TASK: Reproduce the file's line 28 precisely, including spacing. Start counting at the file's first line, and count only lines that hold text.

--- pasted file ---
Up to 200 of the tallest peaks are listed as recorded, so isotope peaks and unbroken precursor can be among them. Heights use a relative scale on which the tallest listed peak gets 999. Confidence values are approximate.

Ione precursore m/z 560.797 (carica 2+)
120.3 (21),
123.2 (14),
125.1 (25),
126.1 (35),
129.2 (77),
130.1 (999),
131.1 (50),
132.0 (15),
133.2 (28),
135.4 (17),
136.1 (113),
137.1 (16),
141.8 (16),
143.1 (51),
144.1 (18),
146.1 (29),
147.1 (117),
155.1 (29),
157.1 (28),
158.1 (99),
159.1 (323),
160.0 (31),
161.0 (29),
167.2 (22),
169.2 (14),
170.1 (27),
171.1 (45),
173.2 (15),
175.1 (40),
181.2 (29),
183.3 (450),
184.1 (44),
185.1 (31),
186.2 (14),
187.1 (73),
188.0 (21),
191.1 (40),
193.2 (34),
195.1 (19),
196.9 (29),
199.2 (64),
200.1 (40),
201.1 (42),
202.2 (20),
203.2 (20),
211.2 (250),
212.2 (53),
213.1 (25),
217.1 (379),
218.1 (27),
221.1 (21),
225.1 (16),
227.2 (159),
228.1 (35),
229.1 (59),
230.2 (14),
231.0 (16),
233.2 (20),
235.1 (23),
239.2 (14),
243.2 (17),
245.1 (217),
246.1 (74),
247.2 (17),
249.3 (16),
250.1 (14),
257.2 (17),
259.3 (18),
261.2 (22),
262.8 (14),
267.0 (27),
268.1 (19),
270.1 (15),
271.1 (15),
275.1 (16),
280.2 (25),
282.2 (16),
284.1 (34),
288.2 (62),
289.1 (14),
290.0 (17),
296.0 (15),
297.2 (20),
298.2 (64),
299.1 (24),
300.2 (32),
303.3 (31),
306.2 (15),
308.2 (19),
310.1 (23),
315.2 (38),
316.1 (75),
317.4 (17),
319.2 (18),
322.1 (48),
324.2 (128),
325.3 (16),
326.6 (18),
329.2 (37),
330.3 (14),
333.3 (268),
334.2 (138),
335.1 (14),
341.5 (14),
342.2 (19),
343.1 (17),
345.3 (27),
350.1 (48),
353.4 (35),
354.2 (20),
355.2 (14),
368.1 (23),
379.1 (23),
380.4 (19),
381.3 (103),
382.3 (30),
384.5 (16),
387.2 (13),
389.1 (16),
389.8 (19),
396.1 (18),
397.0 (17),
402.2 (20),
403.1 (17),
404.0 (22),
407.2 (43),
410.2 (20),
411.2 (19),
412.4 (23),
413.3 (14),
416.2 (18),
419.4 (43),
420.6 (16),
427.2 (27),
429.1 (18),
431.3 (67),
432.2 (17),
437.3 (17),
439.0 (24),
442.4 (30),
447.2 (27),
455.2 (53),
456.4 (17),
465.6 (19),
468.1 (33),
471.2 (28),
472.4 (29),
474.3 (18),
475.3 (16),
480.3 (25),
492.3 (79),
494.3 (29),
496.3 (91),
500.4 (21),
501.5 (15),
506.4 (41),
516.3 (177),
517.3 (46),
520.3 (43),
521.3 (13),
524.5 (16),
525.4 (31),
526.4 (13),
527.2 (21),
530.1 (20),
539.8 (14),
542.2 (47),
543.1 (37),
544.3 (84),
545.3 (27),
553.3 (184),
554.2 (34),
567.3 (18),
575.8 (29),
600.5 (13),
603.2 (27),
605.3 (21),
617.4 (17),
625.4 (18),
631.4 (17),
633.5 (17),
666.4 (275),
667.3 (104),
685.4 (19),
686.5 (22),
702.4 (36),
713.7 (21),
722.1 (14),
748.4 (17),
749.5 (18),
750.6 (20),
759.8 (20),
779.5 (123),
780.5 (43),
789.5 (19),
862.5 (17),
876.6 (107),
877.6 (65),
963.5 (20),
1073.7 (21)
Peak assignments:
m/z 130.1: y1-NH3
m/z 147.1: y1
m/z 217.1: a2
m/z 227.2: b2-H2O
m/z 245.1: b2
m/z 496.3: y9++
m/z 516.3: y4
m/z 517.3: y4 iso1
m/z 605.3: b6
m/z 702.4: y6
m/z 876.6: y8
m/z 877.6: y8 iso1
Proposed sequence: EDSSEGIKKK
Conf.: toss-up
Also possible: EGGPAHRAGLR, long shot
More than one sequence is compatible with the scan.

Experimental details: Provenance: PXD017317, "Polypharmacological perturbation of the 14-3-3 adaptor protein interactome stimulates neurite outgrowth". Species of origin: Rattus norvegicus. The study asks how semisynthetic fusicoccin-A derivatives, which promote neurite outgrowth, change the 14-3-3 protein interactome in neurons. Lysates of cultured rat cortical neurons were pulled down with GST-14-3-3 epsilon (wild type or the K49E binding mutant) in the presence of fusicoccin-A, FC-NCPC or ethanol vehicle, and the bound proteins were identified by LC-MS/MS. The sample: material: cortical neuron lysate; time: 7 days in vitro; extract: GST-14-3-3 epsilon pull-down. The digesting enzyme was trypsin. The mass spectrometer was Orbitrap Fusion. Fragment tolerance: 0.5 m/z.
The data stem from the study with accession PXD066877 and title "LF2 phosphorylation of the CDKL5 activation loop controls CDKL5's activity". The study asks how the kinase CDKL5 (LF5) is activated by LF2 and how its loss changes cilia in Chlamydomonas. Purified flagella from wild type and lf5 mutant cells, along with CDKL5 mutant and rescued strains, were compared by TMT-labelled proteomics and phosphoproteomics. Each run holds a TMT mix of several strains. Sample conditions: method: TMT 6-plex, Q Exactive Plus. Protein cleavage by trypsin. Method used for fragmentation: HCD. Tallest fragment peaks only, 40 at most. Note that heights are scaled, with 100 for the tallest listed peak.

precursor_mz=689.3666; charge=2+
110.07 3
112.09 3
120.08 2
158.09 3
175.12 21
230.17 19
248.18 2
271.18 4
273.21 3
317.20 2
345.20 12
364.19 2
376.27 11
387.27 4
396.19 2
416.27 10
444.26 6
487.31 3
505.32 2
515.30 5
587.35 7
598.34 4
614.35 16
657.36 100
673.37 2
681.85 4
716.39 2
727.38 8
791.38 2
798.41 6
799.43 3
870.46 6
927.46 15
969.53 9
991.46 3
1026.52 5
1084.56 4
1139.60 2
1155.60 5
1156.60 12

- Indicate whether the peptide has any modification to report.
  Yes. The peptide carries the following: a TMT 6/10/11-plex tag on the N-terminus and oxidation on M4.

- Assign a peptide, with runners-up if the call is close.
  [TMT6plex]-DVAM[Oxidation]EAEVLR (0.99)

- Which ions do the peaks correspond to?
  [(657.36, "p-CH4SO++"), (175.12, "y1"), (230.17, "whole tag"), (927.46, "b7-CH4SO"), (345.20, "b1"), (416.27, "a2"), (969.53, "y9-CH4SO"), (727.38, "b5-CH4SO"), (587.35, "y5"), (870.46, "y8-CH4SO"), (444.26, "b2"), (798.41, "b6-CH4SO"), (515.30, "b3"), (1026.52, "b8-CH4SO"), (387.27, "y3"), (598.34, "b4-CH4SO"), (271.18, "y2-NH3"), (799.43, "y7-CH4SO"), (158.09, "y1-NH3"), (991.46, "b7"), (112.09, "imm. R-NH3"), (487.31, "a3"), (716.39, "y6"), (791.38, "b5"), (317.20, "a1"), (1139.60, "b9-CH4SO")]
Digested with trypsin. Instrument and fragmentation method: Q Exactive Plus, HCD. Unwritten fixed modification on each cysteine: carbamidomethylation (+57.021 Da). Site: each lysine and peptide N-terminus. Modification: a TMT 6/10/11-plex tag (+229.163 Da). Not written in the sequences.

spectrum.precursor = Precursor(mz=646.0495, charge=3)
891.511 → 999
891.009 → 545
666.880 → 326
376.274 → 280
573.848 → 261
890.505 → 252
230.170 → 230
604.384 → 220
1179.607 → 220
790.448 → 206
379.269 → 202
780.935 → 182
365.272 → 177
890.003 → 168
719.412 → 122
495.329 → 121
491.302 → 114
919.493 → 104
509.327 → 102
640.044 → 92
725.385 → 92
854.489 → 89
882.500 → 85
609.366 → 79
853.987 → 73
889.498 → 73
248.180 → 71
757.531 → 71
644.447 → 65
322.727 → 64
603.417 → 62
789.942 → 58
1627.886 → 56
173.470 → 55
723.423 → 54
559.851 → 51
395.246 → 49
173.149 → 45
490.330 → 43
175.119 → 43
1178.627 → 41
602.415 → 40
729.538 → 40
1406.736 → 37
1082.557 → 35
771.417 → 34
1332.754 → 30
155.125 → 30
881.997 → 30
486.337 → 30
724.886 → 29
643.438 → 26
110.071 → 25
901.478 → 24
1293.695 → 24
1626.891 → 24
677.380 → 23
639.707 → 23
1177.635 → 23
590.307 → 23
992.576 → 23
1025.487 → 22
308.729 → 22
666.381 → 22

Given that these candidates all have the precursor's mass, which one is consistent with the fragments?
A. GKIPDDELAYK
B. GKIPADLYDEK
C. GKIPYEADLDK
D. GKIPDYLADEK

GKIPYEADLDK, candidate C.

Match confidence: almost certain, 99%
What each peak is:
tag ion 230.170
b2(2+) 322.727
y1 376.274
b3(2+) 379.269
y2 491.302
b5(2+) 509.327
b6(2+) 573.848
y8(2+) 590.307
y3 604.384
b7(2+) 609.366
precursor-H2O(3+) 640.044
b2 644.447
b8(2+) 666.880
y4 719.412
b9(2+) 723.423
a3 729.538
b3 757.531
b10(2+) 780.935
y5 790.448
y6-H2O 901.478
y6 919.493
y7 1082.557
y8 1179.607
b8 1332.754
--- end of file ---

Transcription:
170.1 (27),